I could be chasing my tail here. There might be another, different format in five years that seems to be the standard. Or, there could be a way to make high definition movies much easier to store and download, thus jettisoning discs completely. And for me as a fan of DVD extras, that would be a great loss. Since I've learned way more about filmmaking because of DVD extras than I learned from my film classes in college, I can't imagine somebody benefiting from that kind of convenience. But I digress.

All this said, I have to say that there is a lot to be happy about with Blu-ray players and 1080p TVs. Just even on standard DVD, seeing a show like Cheers look incredible through that system is way better than I remember on a 28-inch analog TV in the 1980s. I just wonder when we'll all decide what's good enough with screen resolution and presentation. Or is that always subject to change with technology?

Wednesday, August 26, 2009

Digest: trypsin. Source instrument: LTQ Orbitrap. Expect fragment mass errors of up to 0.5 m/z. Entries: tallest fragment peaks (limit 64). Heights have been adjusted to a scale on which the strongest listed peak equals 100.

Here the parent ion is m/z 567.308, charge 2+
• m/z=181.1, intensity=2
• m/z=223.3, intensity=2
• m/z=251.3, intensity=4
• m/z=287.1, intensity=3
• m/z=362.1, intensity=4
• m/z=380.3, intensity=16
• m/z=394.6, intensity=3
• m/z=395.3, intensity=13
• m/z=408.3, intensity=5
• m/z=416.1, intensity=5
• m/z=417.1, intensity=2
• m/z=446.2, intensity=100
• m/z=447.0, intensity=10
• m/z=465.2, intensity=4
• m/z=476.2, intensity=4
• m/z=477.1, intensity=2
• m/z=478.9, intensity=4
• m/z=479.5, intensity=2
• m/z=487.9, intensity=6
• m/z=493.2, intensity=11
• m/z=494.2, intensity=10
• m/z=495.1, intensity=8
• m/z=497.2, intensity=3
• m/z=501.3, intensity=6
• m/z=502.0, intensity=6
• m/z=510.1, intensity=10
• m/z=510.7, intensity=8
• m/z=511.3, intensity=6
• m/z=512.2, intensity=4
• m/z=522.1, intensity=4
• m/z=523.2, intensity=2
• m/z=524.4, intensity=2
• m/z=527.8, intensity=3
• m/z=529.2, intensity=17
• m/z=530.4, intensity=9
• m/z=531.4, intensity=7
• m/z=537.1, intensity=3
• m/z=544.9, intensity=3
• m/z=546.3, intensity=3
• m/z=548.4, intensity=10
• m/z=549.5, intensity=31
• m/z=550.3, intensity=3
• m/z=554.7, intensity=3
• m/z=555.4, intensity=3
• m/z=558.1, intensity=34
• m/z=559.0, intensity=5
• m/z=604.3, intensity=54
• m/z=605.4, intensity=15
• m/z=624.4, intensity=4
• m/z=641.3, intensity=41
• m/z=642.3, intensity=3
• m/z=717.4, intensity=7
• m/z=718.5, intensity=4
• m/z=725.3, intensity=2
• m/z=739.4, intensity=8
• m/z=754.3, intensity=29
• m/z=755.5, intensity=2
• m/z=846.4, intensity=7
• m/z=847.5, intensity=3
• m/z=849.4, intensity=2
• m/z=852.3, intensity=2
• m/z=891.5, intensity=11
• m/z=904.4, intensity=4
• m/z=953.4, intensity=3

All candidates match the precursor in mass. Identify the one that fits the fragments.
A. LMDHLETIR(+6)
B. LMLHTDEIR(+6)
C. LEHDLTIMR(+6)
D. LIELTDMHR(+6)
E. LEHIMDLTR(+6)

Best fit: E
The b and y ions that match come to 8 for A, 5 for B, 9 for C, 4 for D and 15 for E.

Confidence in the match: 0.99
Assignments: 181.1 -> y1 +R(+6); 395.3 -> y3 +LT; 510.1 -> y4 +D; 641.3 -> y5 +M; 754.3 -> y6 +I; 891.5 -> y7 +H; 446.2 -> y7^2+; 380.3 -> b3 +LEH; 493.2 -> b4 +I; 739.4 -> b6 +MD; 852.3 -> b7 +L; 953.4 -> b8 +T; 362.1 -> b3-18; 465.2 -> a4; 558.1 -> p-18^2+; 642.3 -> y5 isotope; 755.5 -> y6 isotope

Flip the digital switch

I've mentioned before how I don't have cable television. I have plenty of reasons why I still don't have it since the switch from analog to digital signals, but I thought it was time for an update.

Basically, if I want to watch a Cowboys game this fall or a new episode of LOST next year from my couch, I'm screwed.

Rewinding a bit: back when I was talking with my new housemate, Matt, I asked if he wanted cable TV when he moved in. He declined, citing many of the same reasons that I haven't had cable since I moved to Dallas seven years ago. Since we both work in places that have several different televisions always on, there is a desire to not have the TVs at home. That's where the Internet, DVDs, and books come in handy.